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When I was taking the wire out, I blew through the hole that I made when originally drilling them out and, this need to be repaired again.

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This had to be repaired with the wire inside otherwise i might not have a hole to run the wire through.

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All re-painted and waiting for the clear lenses from Peter.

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So, now to the headlights. What we have here are the reflector, HL bucket, two pieces of styrene rod to go inside the reflector, two pieces of aluminum tubing to go inside the the styrene rod, the chip LED and two pieces of the kit throttle cable. The hollow flexible throttle cable is also used to run the e-brake cables through from the rear brakes to the side of the frame. I had in mind back then that, I could use this cable for hopefully running the headlight wire through from the headlight to the fender. I had abandoned that idea when I discovered that the two wires on the wheat bulbs were just not going to fit inside this cable. But, I put it aside for future use and used a guitar string for the throttle cable.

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So, here, the styrene rod is glued inside the reflector with the aluminum tube inside of it. What I'm trying to do here is close down the hole in the reflector so the LED won't fall through and give it a place to glue it down on the reflector with some Goop. You're not supposed to use super glue to glue down the LED's but the Goop is OK.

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Here, the LED's are glued to the reflector and the wiring is also glued down on the back with Goop. You can see here the difference is size from the opening where the wheat bulb went and the chip LED glued to one side of the rod.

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Both reflectors are now glued inside the buckets with lots of Goop to hold the reflectors in place. These are the MMC replacement headlights and reflectors and they have no way to hold them in position short of slopping a ton of Goop inside and positioning them in place until it dries; very disappointed with this. These LEDs are going to be very bright and I doubt them being not exactly centered is going to make a difference when on.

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With the lens covers on and waiting for everything set up and dry before doing anything else with them.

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Here is the cable installed over the headlight wiring creating a sheathing like you would find on the real car.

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By the end of the day, I should have all the lights assembled and ready to go to be installed on the fenders when I get the body and fenders bolted on. More tomorrow.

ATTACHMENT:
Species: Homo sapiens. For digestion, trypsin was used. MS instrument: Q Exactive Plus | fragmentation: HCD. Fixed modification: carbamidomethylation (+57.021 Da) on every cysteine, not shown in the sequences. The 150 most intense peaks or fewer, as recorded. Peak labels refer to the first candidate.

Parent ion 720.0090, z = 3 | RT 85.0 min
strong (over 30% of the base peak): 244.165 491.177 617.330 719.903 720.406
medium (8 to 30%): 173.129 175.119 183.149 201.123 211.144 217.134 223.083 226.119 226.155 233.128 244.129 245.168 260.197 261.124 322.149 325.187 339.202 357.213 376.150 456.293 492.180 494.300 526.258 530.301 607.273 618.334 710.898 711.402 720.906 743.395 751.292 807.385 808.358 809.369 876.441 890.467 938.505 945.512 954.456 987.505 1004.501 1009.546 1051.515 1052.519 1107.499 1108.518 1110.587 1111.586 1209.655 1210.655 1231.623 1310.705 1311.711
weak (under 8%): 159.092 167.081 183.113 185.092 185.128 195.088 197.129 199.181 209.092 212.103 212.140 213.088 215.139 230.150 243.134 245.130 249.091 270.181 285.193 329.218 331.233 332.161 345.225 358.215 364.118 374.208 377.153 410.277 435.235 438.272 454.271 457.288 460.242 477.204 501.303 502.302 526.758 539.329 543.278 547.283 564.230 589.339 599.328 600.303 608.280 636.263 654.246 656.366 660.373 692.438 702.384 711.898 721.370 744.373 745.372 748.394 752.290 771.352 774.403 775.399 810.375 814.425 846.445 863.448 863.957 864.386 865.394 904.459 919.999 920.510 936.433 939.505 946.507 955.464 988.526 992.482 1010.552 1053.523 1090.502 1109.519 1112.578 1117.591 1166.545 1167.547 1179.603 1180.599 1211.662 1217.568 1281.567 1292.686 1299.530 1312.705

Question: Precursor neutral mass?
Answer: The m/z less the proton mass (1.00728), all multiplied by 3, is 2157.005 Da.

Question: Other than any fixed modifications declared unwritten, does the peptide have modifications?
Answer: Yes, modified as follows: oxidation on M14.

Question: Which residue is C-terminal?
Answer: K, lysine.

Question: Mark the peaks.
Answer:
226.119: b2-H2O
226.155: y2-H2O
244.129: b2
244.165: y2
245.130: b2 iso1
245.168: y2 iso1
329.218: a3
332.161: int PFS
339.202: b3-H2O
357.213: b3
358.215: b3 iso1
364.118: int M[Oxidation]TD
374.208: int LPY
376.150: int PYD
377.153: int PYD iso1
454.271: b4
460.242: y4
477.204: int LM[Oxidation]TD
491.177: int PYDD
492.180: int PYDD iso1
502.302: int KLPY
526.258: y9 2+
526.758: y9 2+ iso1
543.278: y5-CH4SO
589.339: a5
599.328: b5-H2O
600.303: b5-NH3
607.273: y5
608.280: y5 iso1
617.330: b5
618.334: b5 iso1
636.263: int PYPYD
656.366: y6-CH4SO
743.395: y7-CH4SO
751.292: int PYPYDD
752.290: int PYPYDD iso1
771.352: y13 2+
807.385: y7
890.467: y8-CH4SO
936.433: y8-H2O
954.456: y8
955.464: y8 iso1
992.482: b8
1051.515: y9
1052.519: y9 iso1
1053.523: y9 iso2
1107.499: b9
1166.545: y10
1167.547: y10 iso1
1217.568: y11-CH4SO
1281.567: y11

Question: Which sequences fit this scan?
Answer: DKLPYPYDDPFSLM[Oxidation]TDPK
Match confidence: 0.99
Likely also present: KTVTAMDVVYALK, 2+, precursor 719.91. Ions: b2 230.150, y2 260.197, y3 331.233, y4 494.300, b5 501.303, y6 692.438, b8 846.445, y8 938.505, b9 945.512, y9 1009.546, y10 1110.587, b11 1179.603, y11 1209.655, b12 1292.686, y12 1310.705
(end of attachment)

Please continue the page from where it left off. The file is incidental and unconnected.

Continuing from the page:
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Haven't been commenting on your posts, but have been following keenly. You're doing an amazing job and I can't wait to see it finished.

Regards,

Jeremy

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This build just fascinates me. Micro surgery......WOW!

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Some great work here Wayne.

I keep on about my own 'Boat tail' that I really want to build 'one day' but your Merc does inspire me.

I'm equally as guilty as all the others who view, and never comment.

I'm always looking in and pinching collecting ideas.

I know what you mean about anyone looking in though.

It is frustrating to keep updating your thread, and getting virtually zero response.

I appreciate it isn't about 'oohh-aahh' comments, but a few questions or better still, suggestions, are very much appreciated.

I appreciate your efforts in both the build, and the updates.

Roy.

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I feel very guilty also. I scan and watch virtually every night without a comment good or bad......

I will make a real effort to add my say as I love these models and the time it takes to upload all the nitty gritty for us to enjoy.

Loading photos is my nightmare, can't seem to get a grip of it.

I have built 5 pochers to date and now building the alfa dinner jacket.......just wish I could share my build.

Maybe one day I will get the hang of loading pics.

Keep sharing people, and I, for one will try not to be the silent watcher.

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I appreciate all of you guys popping in and commenting, as some of you know, it does take a bit of time to get things ready to post. Neil, I had a bit of hassle in the beginning learning how to get my pictures from my computer to Photobucket and then to the thread. Once you get the process down its really pretty easy.

First thing is to get your pictures onto your computer.

Second thing is to go to Photobucket and set up an account like any other online account